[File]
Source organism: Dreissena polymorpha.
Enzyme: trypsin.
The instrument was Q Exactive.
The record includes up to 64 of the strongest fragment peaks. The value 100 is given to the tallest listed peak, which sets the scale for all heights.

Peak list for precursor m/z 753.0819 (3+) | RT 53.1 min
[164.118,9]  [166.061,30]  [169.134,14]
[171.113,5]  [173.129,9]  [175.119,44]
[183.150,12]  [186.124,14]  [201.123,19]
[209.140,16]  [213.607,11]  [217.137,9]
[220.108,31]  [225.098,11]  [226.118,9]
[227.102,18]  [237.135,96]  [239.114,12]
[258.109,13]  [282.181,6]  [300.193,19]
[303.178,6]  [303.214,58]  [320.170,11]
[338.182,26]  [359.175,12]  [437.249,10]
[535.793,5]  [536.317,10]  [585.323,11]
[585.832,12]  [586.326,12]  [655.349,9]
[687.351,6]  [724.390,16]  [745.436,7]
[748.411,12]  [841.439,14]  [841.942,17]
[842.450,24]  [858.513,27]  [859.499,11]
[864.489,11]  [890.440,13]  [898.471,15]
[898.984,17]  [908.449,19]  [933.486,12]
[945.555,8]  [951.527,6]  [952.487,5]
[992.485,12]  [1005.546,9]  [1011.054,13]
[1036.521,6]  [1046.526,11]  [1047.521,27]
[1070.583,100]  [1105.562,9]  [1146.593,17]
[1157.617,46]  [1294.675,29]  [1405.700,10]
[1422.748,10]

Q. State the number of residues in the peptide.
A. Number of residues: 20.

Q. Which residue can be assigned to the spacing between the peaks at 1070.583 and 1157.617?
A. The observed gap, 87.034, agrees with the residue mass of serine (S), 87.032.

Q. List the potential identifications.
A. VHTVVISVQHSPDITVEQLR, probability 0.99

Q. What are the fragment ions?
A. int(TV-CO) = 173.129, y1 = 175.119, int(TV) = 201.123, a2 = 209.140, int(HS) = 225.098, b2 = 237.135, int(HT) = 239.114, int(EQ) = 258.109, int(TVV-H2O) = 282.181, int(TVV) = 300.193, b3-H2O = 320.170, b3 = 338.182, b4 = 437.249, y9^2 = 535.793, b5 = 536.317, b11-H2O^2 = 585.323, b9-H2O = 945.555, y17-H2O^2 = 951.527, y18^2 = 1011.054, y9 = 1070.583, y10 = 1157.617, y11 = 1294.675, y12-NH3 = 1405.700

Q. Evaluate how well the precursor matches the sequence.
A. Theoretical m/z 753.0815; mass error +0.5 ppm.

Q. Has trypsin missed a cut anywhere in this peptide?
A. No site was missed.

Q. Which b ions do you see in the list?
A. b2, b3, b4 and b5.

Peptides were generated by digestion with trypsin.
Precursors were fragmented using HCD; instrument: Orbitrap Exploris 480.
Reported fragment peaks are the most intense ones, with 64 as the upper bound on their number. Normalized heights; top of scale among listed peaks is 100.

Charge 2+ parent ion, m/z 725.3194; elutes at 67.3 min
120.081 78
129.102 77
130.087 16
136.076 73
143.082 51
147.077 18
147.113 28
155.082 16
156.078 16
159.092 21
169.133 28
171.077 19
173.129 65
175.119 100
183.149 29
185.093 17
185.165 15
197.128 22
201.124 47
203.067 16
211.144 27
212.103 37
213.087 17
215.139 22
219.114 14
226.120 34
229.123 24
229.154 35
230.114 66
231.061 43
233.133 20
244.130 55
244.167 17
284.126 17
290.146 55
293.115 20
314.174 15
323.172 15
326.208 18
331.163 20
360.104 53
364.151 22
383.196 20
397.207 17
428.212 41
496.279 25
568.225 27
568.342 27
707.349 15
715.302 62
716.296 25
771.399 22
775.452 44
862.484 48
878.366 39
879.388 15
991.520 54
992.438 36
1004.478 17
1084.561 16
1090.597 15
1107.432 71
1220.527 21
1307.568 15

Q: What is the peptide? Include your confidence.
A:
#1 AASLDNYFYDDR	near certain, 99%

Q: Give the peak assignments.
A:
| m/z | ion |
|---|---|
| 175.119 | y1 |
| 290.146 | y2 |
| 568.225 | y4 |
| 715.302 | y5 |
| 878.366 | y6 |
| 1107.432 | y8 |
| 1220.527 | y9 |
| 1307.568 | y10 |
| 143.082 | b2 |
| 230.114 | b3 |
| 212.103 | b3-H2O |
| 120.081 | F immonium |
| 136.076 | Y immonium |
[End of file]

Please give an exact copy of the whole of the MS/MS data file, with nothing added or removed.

Source organism: Dreissena polymorpha.
Enzyme: trypsin.
The instrument was Q Exactive.
The record includes up to 64 of the strongest fragment peaks. The value 100 is given to the tallest listed peak, which sets the scale for all heights.

Peak list for precursor m/z 753.0819 (3+) | RT 53.1 min
[164.118,9]  [166.061,30]  [169.134,14]
[171.113,5]  [173.129,9]  [175.119,44]
[183.150,12]  [186.124,14]  [201.123,19]
[209.140,16]  [213.607,11]  [217.137,9]
[220.108,31]  [225.098,11]  [226.118,9]
[227.102,18]  [237.135,96]  [239.114,12]
[258.109,13]  [282.181,6]  [300.193,19]
[303.178,6]  [303.214,58]  [320.170,11]
[338.182,26]  [359.175,12]  [437.249,10]
[535.793,5]  [536.317,10]  [585.323,11]
[585.832,12]  [586.326,12]  [655.349,9]
[687.351,6]  [724.390,16]  [745.436,7]
[748.411,12]  [841.439,14]  [841.942,17]
[842.450,24]  [858.513,27]  [859.499,11]
[864.489,11]  [890.440,13]  [898.471,15]
[898.984,17]  [908.449,19]  [933.486,12]
[945.555,8]  [951.527,6]  [952.487,5]
[992.485,12]  [1005.546,9]  [1011.054,13]
[1036.521,6]  [1046.526,11]  [1047.521,27]
[1070.583,100]  [1105.562,9]  [1146.593,17]
[1157.617,46]  [1294.675,29]  [1405.700,10]
[1422.748,10]

Q. State the number of residues in the peptide.
A. Number of residues: 20.

Q. Which residue can be assigned to the spacing between the peaks at 1070.583 and 1157.617?
A. The observed gap, 87.034, agrees with the residue mass of serine (S), 87.032.

Q. List the potential identifications.
A. VHTVVISVQHSPDITVEQLR, probability 0.99

Q. What are the fragment ions?
A. int(TV-CO) = 173.129, y1 = 175.119, int(TV) = 201.123, a2 = 209.140, int(HS) = 225.098, b2 = 237.135, int(HT) = 239.114, int(EQ) = 258.109, int(TVV-H2O) = 282.181, int(TVV) = 300.193, b3-H2O = 320.170, b3 = 338.182, b4 = 437.249, y9^2 = 535.793, b5 = 536.317, b11-H2O^2 = 585.323, b9-H2O = 945.555, y17-H2O^2 = 951.527, y18^2 = 1011.054, y9 = 1070.583, y10 = 1157.617, y11 = 1294.675, y12-NH3 = 1405.700

Q. Evaluate how well the precursor matches the sequence.
A. Theoretical m/z 753.0815; mass error +0.5 ppm.

Q. Has trypsin missed a cut anywhere in this peptide?
A. No site was missed.

Q. Which b ions do you see in the list?
A. b2, b3, b4 and b5.

Peptides were generated by digestion with trypsin.
Precursors were fragmented using HCD; instrument: Orbitrap Exploris 480.
Reported fragment peaks are the most intense ones, with 64 as the upper bound on their number. Normalized heights; top of scale among listed peaks is 100.

Charge 2+ parent ion, m/z 725.3194; elutes at 67.3 min
120.081 78
129.102 77
130.087 16
136.076 73
143.082 51
147.077 18
147.113 28
155.082 16
156.078 16
159.092 21
169.133 28
171.077 19
173.129 65
175.119 100
183.149 29
185.093 17
185.165 15
197.128 22
201.124 47
203.067 16
211.144 27
212.103 37
213.087 17
215.139 22
219.114 14
226.120 34
229.123 24
229.154 35
230.114 66
231.061 43
233.133 20
244.130 55
244.167 17
284.126 17
290.146 55
293.115 20
314.174 15
323.172 15
326.208 18
331.163 20
360.104 53
364.151 22
383.196 20
397.207 17
428.212 41
496.279 25
568.225 27
568.342 27
707.349 15
715.302 62
716.296 25
771.399 22
775.452 44
862.484 48
878.366 39
879.388 15
991.520 54
992.438 36
1004.478 17
1084.561 16
1090.597 15
1107.432 71
1220.527 21
1307.568 15

Q: What is the peptide? Include your confidence.
A:
#1 AASLDNYFYDDR	near certain, 99%

Q: Give the peak assignments.
A:
| m/z | ion |
|---|---|
| 175.119 | y1 |
| 290.146 | y2 |
| 568.225 | y4 |
| 715.302 | y5 |
| 878.366 | y6 |
| 1107.432 | y8 |
| 1220.527 | y9 |
| 1307.568 | y10 |
| 143.082 | b2 |
| 230.114 | b3 |
| 212.103 | b3-H2O |
| 120.081 | F immonium |
| 136.076 | Y immonium |